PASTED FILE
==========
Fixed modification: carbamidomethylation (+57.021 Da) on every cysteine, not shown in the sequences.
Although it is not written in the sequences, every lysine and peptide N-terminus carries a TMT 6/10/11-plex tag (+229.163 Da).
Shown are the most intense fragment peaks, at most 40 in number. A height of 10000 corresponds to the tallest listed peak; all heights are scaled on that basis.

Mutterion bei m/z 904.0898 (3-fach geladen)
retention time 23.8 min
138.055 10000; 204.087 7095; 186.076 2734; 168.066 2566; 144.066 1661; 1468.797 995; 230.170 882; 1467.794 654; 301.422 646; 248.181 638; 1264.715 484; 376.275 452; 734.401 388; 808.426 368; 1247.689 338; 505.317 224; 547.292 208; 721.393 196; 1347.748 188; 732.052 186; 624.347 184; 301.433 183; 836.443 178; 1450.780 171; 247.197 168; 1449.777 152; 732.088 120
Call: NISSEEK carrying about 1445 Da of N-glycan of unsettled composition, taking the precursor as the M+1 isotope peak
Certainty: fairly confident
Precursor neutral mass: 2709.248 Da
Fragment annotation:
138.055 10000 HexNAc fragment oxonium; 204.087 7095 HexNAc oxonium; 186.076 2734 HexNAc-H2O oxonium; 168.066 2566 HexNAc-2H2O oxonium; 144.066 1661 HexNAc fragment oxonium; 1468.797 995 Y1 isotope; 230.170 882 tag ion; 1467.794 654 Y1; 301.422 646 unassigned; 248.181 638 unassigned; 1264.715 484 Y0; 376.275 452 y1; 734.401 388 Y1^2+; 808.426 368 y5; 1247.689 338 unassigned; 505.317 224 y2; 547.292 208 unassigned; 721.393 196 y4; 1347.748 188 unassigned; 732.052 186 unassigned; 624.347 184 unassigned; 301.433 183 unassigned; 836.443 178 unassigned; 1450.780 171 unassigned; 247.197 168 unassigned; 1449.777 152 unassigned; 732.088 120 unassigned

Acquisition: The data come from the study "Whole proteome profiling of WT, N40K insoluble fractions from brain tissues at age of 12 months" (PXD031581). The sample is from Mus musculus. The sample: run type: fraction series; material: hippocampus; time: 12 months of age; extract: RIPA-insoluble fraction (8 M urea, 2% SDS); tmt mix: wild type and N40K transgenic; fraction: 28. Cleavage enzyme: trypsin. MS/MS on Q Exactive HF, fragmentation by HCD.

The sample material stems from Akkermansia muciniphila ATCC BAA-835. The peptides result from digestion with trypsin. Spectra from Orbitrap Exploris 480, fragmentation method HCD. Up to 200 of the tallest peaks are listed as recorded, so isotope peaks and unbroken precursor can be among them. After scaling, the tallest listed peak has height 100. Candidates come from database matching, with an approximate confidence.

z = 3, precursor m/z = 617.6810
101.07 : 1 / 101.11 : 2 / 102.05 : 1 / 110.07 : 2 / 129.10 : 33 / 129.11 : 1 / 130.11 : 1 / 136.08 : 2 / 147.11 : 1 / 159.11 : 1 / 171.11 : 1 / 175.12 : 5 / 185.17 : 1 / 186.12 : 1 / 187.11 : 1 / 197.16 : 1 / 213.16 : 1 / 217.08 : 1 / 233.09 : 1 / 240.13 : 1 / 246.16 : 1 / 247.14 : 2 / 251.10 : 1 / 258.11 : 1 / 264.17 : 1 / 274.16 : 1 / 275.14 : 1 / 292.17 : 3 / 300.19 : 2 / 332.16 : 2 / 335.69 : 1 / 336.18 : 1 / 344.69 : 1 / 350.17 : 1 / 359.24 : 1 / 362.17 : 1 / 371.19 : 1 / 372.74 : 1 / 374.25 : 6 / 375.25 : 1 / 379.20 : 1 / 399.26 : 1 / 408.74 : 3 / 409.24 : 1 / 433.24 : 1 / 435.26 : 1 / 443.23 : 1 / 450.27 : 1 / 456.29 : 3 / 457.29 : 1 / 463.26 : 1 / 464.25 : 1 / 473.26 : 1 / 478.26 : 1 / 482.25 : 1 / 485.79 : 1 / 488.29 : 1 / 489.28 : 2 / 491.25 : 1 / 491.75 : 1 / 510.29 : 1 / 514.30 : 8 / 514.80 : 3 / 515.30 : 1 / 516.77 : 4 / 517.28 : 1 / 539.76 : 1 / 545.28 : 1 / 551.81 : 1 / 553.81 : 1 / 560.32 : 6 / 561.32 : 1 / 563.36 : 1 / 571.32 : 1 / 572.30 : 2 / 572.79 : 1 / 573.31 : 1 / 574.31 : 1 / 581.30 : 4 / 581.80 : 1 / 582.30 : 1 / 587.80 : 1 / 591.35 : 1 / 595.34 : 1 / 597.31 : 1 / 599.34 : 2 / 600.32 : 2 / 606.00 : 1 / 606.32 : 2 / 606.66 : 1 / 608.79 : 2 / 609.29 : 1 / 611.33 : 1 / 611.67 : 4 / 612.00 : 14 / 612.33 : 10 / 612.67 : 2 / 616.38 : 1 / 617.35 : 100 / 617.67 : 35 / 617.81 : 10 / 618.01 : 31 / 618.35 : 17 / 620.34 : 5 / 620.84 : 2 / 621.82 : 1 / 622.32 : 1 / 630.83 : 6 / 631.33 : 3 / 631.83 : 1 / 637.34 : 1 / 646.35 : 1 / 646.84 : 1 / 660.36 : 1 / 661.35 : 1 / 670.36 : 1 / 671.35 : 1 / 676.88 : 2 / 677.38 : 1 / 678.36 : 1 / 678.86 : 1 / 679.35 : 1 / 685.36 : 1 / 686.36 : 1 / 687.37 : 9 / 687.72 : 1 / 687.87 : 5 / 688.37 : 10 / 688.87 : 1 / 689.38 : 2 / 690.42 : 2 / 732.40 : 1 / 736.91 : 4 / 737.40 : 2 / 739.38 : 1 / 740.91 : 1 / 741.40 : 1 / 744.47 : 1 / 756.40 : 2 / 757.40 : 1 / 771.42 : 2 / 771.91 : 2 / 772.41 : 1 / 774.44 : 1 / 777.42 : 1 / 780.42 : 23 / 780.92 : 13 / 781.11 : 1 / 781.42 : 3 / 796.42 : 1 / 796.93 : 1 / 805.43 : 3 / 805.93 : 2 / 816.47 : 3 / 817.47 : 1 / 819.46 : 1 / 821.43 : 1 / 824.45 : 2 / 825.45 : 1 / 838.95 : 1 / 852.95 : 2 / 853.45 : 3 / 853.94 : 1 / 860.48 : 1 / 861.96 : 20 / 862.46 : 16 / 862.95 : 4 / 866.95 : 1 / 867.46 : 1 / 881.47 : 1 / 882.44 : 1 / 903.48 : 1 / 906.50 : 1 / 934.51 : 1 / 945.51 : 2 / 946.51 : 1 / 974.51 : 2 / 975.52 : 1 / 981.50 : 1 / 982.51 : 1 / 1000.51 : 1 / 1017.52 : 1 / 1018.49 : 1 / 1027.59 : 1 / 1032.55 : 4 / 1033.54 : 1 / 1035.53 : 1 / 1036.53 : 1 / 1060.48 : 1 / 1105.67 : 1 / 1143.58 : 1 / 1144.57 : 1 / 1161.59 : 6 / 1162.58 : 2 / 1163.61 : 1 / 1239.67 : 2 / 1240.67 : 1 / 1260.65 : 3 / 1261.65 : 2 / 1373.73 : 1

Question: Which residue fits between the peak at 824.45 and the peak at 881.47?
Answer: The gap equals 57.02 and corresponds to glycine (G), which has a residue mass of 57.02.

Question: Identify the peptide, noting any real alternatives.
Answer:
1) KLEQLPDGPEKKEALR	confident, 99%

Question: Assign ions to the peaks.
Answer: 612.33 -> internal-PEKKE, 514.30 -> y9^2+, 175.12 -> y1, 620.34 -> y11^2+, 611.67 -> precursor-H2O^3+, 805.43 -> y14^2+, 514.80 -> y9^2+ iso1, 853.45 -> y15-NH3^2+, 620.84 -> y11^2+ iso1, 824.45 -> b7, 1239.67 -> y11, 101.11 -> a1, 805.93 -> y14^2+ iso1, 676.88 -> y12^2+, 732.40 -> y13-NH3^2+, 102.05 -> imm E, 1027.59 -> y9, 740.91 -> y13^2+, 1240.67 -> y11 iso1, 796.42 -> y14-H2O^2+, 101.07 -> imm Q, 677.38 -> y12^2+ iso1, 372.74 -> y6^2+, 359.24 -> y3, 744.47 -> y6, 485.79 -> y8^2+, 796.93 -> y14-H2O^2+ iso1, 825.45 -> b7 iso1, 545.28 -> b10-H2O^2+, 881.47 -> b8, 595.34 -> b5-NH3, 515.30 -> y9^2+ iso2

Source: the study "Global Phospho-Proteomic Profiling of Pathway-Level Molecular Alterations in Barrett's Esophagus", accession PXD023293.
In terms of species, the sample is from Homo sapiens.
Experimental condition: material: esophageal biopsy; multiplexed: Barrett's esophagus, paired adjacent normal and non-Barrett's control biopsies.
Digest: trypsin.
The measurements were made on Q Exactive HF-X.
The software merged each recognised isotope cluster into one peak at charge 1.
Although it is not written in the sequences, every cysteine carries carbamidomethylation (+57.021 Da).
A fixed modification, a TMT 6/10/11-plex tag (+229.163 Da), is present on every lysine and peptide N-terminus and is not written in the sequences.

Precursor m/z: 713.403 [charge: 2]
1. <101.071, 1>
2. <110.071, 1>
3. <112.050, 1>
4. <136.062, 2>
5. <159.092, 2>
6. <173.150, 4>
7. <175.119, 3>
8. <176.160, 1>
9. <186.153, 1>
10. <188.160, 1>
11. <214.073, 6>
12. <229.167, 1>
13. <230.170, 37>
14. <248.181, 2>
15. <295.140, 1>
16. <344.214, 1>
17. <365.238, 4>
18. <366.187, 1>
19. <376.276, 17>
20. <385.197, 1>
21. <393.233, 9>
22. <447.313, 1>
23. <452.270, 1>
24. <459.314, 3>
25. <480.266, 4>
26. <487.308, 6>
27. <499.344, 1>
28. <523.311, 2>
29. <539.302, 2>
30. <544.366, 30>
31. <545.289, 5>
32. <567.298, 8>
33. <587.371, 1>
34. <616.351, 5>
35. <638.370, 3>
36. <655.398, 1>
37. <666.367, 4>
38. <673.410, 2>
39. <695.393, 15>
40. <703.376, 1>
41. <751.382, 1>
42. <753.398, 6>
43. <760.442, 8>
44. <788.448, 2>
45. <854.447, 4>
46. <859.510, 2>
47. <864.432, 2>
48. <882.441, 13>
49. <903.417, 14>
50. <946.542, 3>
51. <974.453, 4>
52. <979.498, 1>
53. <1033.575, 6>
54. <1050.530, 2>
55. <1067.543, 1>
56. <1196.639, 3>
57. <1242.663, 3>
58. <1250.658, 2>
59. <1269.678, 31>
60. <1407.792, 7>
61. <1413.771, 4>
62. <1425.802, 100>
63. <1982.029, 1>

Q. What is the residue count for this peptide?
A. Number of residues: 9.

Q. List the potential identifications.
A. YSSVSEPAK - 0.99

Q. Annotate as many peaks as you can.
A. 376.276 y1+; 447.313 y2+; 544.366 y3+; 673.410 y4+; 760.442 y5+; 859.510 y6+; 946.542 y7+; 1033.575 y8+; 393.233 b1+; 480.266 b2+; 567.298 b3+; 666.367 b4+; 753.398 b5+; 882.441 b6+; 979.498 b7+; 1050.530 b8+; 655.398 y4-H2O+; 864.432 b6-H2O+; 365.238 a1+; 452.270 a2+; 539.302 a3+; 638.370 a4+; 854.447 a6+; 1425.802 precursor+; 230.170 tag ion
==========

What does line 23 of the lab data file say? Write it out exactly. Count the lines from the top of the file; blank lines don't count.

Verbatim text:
Source: the study "Global Phospho-Proteomic Profiling of Pathway-Level Molecular Alterations in Barrett's Esophagus", accession PXD023293.